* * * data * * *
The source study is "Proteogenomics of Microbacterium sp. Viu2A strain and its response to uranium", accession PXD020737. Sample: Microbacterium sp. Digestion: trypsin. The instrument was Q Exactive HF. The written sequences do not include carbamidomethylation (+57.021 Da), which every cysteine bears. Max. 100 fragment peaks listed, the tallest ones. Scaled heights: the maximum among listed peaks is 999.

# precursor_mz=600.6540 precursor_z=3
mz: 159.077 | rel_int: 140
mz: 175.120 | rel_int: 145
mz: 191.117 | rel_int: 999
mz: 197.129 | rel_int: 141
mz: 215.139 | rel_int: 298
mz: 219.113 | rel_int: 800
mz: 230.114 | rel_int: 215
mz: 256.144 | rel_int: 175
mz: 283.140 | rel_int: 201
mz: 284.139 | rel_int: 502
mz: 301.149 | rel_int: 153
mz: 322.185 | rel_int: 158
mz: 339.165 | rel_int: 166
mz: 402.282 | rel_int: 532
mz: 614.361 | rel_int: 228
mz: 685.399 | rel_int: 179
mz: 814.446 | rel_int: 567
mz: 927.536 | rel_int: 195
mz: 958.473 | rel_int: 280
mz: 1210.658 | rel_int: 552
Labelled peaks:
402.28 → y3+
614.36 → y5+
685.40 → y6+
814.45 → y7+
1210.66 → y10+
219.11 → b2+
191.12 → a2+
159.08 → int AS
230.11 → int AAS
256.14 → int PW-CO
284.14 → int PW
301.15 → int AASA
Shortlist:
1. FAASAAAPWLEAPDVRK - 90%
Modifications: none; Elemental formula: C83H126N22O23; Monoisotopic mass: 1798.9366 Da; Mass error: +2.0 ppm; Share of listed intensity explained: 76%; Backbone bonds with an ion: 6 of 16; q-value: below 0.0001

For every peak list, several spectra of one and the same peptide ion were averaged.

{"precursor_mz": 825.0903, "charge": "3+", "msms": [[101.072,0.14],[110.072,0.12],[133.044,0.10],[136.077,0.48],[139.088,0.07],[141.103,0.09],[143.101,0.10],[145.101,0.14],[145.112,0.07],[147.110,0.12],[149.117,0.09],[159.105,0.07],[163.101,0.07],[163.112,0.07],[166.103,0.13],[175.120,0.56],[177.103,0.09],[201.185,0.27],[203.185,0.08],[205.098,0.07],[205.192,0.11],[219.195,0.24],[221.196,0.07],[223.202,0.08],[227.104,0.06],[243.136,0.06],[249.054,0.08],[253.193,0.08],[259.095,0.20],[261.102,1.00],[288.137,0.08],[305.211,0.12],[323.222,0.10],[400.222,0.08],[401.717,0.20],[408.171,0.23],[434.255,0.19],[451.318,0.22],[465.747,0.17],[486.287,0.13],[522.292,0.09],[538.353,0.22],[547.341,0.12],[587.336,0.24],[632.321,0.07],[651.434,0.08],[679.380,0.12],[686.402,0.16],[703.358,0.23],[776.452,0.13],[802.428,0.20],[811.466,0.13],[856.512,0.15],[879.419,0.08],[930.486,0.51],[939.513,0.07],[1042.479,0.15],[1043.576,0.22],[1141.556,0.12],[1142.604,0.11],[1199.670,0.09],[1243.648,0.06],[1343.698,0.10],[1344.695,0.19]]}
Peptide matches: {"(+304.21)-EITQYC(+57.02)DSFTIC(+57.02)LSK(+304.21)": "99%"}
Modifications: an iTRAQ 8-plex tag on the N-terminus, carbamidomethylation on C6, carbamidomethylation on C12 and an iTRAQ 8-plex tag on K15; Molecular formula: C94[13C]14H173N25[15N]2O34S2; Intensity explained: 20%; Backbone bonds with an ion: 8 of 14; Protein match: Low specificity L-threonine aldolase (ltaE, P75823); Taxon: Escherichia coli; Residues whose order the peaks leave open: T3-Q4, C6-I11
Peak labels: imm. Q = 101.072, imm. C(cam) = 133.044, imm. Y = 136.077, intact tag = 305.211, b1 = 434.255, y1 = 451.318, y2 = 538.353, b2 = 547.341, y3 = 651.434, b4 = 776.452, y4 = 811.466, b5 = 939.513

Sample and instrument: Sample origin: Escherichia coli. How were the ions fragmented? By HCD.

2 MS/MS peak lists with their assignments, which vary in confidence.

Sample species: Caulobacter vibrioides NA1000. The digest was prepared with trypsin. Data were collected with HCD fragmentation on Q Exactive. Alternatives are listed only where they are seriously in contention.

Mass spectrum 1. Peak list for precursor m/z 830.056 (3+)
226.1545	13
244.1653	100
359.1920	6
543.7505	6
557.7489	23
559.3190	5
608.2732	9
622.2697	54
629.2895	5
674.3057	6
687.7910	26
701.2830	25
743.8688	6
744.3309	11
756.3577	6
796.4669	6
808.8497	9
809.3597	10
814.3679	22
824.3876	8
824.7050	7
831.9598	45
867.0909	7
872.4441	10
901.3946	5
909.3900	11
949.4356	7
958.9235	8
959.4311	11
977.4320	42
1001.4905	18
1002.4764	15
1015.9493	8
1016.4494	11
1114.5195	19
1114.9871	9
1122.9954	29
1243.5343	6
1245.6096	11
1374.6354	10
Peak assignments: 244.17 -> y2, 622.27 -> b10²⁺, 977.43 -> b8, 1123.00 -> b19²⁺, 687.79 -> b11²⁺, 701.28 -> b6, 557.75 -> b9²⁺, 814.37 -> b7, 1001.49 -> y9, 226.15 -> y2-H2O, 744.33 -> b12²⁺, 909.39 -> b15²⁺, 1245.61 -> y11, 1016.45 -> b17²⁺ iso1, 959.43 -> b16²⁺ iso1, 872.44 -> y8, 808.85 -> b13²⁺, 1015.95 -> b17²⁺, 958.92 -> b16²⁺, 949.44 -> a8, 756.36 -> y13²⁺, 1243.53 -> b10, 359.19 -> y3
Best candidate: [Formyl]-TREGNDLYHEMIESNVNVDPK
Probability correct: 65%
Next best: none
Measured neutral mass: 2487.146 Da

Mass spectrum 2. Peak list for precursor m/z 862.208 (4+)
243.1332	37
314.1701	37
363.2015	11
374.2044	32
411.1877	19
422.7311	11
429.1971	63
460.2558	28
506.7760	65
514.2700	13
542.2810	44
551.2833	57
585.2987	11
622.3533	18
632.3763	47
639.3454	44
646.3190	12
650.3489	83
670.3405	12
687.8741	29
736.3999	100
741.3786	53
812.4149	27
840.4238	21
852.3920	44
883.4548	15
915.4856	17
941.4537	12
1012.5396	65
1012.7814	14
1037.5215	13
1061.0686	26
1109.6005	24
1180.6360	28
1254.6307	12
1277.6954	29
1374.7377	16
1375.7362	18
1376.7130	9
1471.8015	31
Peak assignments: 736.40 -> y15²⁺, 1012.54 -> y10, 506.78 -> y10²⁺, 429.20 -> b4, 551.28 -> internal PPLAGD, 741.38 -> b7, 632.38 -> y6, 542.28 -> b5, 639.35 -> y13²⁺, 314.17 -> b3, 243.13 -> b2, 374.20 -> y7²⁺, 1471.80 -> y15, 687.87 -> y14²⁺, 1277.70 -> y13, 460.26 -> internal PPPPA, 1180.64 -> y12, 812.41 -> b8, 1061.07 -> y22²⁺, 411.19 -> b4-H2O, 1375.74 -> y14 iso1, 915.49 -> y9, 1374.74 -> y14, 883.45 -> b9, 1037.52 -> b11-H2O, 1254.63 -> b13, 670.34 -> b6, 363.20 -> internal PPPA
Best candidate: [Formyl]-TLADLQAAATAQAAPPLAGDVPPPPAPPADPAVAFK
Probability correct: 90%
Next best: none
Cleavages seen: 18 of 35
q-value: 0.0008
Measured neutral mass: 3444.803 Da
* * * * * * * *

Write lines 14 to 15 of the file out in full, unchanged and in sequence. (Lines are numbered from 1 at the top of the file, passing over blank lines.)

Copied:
mz: 322.185 | rel_int: 158
mz: 339.165 | rel_int: 166